IFRS 9 – July 2014 version replaces all earlier versions of IFRS 9 viz., IFRS 9 (2009), IFRS 9 (2010) and IFRS 9 (2013). The good news is that the project is complete. The final version encompasses classification and measurement, new impairment model, revised hedge accounting aspects and replaces IAS 39: Financial Instruments, Recognition & Measurement. Accounting for dynamic risk management is considered as a separate project from IFRS 9 and is still pending.

Salient features of this revised, updated and final IFRS 9 standard that is effective for annual periods beginning on or after 1-Jan-2018 are as follows:

  1. Logical single classification and measurement approach for financial assets that reflects the business model of the entity;
  2. Forward-looking expected credit loss model;
  3. Own credit gains and losses presented in OCI for FVO liabilities instead of recognizing the same in profit or loss. This removes the counter-intuitive paradox of entities booking gains when the value of their own debt falls due to decrease in their own credit worthiness;
  4. Improved hedge accounting model that reflects the economics of risk management while accounting for the same.

It is disheartening to note that IASB and FASB, being the officially recognized standard setting bodies on both sides of the Atlantic were unable to see eye to eye while finalizing the proposals for impairment model while drafting the standards for financial instruments.

IFRS 9 emerges as a principle based standard where the classification is based on business model and nature of cash flows as opposed to intention and ability to hold which were the bases for classification in the earlier IAS 39 standard. Also IFRS 9 simplifies the reclassification process which again is closely tied to the business model rather than the complicated rule-based reclassification provisions.

  1. Classification & measurement: Under the new requirements debt instruments can only be measured at fair value through OCI if they are held in a particular business model. That is different to the available-for-sale category today, which is generally an unrestricted option. In order to be classified at fair value through OCI, a debt instrument needs to both have simple principal and interest cash flows and be held in a business model in which both holding and selling financial assets are integral to meeting management’s objectives. This change provides more structure around the classification of these types of assets, which results in better information in the primary financial statements because it directly reflects both the nature of the instrument’s contractual cash flows and the business model in which that instrument is held.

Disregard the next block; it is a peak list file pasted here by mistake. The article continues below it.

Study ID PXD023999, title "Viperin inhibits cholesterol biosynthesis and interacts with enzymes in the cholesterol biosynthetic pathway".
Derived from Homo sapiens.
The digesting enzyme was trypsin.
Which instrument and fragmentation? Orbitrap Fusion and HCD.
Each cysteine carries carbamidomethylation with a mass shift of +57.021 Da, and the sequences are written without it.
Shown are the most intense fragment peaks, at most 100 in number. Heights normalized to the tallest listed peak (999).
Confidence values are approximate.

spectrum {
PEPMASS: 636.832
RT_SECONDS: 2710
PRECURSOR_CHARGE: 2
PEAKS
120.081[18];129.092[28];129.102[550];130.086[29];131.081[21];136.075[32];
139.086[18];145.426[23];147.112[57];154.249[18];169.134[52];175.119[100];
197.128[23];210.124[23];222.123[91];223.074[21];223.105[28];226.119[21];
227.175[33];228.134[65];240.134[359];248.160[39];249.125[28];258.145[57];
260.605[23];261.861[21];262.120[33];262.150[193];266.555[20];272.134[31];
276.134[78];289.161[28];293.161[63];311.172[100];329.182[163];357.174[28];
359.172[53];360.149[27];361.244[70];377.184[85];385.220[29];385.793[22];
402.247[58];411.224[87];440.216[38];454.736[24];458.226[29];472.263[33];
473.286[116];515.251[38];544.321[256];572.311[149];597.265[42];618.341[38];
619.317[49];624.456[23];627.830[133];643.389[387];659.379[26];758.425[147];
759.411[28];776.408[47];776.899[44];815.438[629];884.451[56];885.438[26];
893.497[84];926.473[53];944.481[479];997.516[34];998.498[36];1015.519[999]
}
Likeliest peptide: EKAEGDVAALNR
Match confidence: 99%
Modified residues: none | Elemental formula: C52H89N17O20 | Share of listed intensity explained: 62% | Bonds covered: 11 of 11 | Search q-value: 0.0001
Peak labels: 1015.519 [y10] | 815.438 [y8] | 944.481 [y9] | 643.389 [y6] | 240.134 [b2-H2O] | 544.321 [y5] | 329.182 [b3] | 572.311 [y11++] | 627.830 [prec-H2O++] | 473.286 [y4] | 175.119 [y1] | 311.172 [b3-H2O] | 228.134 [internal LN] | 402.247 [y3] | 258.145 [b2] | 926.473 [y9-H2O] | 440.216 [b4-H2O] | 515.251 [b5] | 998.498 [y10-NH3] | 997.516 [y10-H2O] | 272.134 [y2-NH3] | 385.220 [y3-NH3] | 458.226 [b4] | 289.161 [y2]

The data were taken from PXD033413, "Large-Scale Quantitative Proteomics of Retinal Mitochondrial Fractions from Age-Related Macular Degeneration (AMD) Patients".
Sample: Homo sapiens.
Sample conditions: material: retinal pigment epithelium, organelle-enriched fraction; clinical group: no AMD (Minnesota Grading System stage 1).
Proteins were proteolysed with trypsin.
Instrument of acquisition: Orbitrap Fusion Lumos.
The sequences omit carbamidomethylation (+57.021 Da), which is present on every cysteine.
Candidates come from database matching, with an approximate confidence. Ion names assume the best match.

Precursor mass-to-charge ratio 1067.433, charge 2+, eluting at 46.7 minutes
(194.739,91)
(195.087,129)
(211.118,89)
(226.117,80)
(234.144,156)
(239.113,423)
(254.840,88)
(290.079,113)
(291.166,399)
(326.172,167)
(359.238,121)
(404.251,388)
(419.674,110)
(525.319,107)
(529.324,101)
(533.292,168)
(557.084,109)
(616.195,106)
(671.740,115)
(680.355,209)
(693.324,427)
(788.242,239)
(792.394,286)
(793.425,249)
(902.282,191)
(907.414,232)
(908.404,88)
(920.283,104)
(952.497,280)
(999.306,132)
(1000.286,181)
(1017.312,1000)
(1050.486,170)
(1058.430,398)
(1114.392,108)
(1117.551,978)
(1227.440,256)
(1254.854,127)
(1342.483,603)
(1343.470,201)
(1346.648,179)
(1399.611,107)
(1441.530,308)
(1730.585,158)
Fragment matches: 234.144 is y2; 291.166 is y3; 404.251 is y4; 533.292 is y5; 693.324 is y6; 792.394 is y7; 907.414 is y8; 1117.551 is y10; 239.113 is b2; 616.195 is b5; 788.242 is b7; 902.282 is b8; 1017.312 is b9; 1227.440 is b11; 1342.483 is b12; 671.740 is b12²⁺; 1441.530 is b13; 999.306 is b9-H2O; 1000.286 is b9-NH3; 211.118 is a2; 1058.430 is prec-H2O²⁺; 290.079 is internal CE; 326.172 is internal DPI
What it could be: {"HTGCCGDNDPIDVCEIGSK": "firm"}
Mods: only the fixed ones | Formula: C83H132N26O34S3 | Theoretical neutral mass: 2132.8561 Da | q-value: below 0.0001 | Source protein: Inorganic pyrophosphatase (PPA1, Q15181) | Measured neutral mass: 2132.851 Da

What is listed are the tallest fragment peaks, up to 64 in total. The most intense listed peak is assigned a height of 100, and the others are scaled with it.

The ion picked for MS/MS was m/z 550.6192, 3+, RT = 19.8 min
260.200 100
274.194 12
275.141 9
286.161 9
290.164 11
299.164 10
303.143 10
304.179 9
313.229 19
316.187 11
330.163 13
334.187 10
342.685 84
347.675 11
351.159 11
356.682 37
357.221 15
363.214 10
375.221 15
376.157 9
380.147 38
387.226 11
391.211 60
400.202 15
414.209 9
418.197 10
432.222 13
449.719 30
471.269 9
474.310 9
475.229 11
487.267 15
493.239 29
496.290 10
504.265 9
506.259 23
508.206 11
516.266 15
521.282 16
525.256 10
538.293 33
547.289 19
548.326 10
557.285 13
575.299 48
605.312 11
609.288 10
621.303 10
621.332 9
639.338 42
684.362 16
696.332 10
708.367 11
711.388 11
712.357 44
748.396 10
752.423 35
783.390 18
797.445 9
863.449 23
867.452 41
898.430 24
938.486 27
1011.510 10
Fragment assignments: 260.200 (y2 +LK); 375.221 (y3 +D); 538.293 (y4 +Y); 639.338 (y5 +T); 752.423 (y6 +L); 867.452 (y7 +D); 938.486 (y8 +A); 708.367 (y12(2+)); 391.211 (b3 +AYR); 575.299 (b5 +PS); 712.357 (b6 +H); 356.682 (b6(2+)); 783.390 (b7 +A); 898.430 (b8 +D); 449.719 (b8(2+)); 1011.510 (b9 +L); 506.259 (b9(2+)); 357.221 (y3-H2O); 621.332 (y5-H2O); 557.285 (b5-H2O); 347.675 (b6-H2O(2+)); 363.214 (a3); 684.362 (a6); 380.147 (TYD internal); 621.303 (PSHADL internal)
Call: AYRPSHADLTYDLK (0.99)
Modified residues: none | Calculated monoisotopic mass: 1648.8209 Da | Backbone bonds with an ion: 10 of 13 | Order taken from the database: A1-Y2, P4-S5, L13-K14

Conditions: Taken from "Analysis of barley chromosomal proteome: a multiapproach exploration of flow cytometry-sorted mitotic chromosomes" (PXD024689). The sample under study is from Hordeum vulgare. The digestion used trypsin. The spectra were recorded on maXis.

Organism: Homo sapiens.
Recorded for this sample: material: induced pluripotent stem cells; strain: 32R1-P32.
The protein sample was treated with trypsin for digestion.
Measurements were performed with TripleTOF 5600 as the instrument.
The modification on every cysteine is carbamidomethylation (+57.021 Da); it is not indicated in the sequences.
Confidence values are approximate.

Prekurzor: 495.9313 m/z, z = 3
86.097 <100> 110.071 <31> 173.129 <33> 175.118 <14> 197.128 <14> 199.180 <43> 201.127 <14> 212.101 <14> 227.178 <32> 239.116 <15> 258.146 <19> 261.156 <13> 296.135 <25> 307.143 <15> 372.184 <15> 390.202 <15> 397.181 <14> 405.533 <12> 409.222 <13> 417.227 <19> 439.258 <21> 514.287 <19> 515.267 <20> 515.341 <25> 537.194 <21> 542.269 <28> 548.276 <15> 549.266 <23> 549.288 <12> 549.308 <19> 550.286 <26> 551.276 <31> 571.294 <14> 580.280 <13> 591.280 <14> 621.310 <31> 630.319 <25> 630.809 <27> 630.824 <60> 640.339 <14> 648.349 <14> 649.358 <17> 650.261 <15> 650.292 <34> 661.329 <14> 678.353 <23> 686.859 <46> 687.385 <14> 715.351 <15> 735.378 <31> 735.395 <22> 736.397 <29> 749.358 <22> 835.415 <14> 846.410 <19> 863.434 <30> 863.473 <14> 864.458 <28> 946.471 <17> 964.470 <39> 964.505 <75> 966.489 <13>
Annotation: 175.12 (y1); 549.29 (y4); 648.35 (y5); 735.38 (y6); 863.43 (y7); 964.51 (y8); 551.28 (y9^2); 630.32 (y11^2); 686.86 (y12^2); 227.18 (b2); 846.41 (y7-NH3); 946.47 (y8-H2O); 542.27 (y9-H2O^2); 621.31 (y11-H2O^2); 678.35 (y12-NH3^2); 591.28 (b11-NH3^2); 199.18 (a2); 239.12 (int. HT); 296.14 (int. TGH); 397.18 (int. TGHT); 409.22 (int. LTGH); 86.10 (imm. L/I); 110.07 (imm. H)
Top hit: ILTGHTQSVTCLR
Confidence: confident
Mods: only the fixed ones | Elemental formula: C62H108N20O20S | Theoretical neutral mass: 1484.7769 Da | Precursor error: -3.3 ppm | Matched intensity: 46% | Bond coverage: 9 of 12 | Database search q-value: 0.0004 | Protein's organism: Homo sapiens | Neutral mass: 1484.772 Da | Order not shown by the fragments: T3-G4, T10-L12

2. New impairment model: The new impairment model address the concerns of the ‘incurred loss model’ where the recognition of impairment is considered to be ‘too little and too late’. Measurement of impairment will be the same regardless of the type of instrument held and how it is classified. The new impairment model provides two important pieces of information to assist users of financial statements in understanding changes in the credit risk performance of financial instruments.
    1. A portion of expected credit losses (a 12-month measure) is recognized for all relevant financial instruments from when they are first originated or acquired. In subsequent reporting periods, if there has been a significant increase in the credit risk of a financial instrument since it was first entered into or acquired, full lifetime expected credit losses would then be recognized.
    2. The way in which interest revenue is calculated depends on whether an asset is considered to be actually credit-impaired. Initially interest is calculated by applying the effective interest rate to the gross amount of an asset. However, if an asset is considered to be credit-impaired, the calculation changes to applying the effective interest rate to the amortized cost amount (i.e. net of the impairment allowance) of the asset.

New requirements of the impairment model:

  • Based on entity’s expected credit losses on financial instruments, recognize expected credit losses at all times and update the changes in the credit risk of financial instruments